Skin Cancer

Precancerous or cancerous skin conditions will require treatment. Once a biopsy has confirmed the type of cancer, appropriate therapy can be planned. Precancerous or early lesions may be more surface oriented and can have treatment options including electrofulguration (burning), cryosurgery (freezing), or chemical skin peeling with topical medication type creams and ointments. This approach is more of a destructive method, which cleans up the abnormal surface changes making way for healing with more normal skin cells. This will hopefully prevent the abnormal skin cells from progressing to skin cancer.

Alternatively, biopsy confirmed skin cancers will usually involve surgical excision to cut out the cancer and provide the most comprehensive removal. Surgical procedures can usually be done as an outpatient, under local anesthesia to numb the skin, with the occasional addition of "twilight sleep" sedation for more difficult or larger cancers. When excised, the cancer is sent for pathology biopsy to confirm microscopically that the entire cancer has been removed. Mohs excision is a particular method of removal performed by trained dermatologists that allows removal and immediate microscopic evaluation to confirm eradication of the cancer.

Once the cancer has been completely cut out, the skin will usually require stitches to close the open wound. Smaller wounds can be directly stitched closed in a straight line, while a more complicated cancer removal may require plastic surgery to reconstruct the area of the body involved. Once surgical treatment is complete, the most common types of skin cancer will not require additional radiation or chemotherapy. These additional treatments are only required for more advanced skin cancer (like some advanced melanomas), which are fortunately, less common. Occasionally , radiation therapy alone, as a primary treatment, may be an option for select skin cancer patients.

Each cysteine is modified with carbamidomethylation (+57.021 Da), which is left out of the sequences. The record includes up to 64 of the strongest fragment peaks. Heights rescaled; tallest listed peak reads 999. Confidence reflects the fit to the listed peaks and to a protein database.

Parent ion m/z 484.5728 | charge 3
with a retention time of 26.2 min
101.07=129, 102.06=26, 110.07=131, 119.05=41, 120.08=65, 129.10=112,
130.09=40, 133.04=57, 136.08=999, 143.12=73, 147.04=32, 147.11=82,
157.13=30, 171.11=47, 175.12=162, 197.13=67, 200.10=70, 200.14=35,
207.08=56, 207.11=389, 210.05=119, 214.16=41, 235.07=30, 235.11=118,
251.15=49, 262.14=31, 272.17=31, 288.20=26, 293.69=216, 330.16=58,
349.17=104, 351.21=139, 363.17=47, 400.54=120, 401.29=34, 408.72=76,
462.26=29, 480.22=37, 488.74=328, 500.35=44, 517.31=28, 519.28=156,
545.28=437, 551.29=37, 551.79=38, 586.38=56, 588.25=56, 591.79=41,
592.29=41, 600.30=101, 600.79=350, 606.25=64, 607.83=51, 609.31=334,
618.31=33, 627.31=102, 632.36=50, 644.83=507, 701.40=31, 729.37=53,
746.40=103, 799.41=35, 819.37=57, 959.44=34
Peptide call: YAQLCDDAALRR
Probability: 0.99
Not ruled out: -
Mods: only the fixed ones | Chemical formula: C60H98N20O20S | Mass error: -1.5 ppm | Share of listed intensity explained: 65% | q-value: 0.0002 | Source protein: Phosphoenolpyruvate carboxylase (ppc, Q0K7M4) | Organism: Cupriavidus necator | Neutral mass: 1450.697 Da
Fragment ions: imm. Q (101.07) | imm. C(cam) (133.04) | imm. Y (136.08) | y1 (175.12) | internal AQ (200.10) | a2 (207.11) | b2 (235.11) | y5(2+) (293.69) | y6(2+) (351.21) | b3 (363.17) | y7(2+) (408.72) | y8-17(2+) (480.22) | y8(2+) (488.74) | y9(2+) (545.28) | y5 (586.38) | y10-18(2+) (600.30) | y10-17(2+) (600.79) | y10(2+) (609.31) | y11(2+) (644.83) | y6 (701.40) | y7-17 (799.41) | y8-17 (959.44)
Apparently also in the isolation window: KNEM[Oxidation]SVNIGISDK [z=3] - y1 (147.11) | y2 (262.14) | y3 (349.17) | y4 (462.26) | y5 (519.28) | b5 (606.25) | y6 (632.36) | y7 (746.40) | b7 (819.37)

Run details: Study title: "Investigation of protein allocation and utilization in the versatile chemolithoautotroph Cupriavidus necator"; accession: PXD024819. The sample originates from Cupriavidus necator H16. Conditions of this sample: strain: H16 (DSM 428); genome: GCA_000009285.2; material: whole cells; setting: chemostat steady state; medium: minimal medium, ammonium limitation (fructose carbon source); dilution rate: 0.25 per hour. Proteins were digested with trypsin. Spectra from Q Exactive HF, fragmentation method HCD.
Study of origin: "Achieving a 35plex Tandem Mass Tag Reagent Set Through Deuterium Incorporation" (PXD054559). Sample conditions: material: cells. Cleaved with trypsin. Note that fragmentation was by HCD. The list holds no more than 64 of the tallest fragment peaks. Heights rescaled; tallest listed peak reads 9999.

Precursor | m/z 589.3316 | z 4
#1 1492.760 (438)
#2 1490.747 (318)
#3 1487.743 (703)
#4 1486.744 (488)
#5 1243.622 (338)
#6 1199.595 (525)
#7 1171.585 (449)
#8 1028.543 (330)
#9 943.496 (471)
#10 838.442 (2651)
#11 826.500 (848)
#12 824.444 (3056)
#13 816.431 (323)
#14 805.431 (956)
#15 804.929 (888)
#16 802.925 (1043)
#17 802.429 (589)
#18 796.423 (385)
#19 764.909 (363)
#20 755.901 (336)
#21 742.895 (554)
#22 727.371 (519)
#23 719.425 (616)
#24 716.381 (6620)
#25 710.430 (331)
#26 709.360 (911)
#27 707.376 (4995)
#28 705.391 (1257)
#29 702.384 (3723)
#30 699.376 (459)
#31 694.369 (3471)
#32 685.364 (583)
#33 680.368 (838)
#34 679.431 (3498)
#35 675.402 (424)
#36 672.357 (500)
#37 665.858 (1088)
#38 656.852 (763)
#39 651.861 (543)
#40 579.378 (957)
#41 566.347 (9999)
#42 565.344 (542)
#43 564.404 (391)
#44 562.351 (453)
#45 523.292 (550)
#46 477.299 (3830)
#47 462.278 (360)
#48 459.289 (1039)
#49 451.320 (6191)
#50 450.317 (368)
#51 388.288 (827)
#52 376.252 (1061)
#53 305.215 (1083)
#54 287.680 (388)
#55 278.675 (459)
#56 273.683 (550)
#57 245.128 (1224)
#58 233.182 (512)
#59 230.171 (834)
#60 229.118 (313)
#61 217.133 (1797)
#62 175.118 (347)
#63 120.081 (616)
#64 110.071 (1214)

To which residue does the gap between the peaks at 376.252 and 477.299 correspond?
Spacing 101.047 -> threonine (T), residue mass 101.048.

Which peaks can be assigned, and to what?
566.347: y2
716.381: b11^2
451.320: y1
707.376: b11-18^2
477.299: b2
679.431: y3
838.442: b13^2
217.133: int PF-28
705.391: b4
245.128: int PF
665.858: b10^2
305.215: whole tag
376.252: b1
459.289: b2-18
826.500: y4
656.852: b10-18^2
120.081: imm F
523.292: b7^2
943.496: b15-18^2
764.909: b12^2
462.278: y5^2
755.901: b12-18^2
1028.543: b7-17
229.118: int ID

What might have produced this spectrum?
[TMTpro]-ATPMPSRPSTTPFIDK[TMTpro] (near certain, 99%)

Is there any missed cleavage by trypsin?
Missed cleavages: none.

The healing process is usually one week to remove stitches during which time return to work is usually possible. More rigorous physical activity for full aerobic exercise can usually be resumed by two weeks or sometimes three weeks at the latest. Recurrence rates of cancer are dependent upon the severity and particular type of cancer, but fortunately for the most common types, recurrence is not frequent. Melanoma is an exception and it can display a more aggressive course, but if caught early can still do well.

Prevention, regular skin evaluations by your doctor, early detection, and thorough removal treatment remain the cornerstone principles of skin cancer care.